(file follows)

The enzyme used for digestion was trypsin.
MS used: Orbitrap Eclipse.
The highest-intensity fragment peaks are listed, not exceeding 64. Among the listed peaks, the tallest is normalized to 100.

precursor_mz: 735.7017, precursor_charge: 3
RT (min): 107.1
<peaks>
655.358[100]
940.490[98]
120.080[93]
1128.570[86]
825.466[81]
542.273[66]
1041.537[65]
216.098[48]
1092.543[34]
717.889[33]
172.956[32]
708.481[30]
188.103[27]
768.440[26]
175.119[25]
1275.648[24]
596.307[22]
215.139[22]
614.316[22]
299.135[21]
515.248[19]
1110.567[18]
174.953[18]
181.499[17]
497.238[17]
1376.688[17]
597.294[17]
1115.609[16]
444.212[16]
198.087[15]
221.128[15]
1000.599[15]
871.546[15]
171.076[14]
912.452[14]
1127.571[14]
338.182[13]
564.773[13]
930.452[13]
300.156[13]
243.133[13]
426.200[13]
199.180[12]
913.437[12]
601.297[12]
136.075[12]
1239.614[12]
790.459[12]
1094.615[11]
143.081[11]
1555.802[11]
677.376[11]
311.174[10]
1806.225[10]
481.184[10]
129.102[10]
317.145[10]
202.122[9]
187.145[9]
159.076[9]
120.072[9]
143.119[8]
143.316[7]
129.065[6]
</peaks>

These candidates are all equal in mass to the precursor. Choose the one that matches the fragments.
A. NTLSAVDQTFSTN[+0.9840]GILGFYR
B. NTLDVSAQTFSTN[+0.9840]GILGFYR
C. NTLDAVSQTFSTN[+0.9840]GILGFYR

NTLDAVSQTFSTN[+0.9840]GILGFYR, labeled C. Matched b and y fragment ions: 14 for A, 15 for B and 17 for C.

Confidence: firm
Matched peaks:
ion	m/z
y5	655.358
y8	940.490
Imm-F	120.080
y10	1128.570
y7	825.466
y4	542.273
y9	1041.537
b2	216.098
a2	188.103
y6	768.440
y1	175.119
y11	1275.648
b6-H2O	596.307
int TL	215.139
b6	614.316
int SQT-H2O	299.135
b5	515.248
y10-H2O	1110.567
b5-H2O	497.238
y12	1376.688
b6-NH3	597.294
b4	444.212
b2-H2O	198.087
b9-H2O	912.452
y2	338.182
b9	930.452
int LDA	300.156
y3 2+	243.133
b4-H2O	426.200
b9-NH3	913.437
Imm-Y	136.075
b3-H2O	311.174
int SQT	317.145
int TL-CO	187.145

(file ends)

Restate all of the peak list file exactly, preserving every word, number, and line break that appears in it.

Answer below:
The enzyme used for digestion was trypsin.
MS used: Orbitrap Eclipse.
The highest-intensity fragment peaks are listed, not exceeding 64. Among the listed peaks, the tallest is normalized to 100.

precursor_mz: 735.7017, precursor_charge: 3
RT (min): 107.1
<peaks>
655.358[100]
940.490[98]
120.080[93]
1128.570[86]
825.466[81]
542.273[66]
1041.537[65]
216.098[48]
1092.543[34]
717.889[33]
172.956[32]
708.481[30]
188.103[27]
768.440[26]
175.119[25]
1275.648[24]
596.307[22]
215.139[22]
614.316[22]
299.135[21]
515.248[19]
1110.567[18]
174.953[18]
181.499[17]
497.238[17]
1376.688[17]
597.294[17]
1115.609[16]
444.212[16]
198.087[15]
221.128[15]
1000.599[15]
871.546[15]
171.076[14]
912.452[14]
1127.571[14]
338.182[13]
564.773[13]
930.452[13]
300.156[13]
243.133[13]
426.200[13]
199.180[12]
913.437[12]
601.297[12]
136.075[12]
1239.614[12]
790.459[12]
1094.615[11]
143.081[11]
1555.802[11]
677.376[11]
311.174[10]
1806.225[10]
481.184[10]
129.102[10]
317.145[10]
202.122[9]
187.145[9]
159.076[9]
120.072[9]
143.119[8]
143.316[7]
129.065[6]
</peaks>

These candidates are all equal in mass to the precursor. Choose the one that matches the fragments.
A. NTLSAVDQTFSTN[+0.9840]GILGFYR
B. NTLDVSAQTFSTN[+0.9840]GILGFYR
C. NTLDAVSQTFSTN[+0.9840]GILGFYR

NTLDAVSQTFSTN[+0.9840]GILGFYR, labeled C. Matched b and y fragment ions: 14 for A, 15 for B and 17 for C.

Confidence: firm
Matched peaks:
ion	m/z
y5	655.358
y8	940.490
Imm-F	120.080
y10	1128.570
y7	825.466
y4	542.273
y9	1041.537
b2	216.098
a2	188.103
y6	768.440
y1	175.119
y11	1275.648
b6-H2O	596.307
int TL	215.139
b6	614.316
int SQT-H2O	299.135
b5	515.248
y10-H2O	1110.567
b5-H2O	497.238
y12	1376.688
b6-NH3	597.294
b4	444.212
b2-H2O	198.087
b9-H2O	912.452
y2	338.182
b9	930.452
int LDA	300.156
y3 2+	243.133
b4-H2O	426.200
b9-NH3	913.437
Imm-Y	136.075
b3-H2O	311.174
int SQT	317.145
int TL-CO	187.145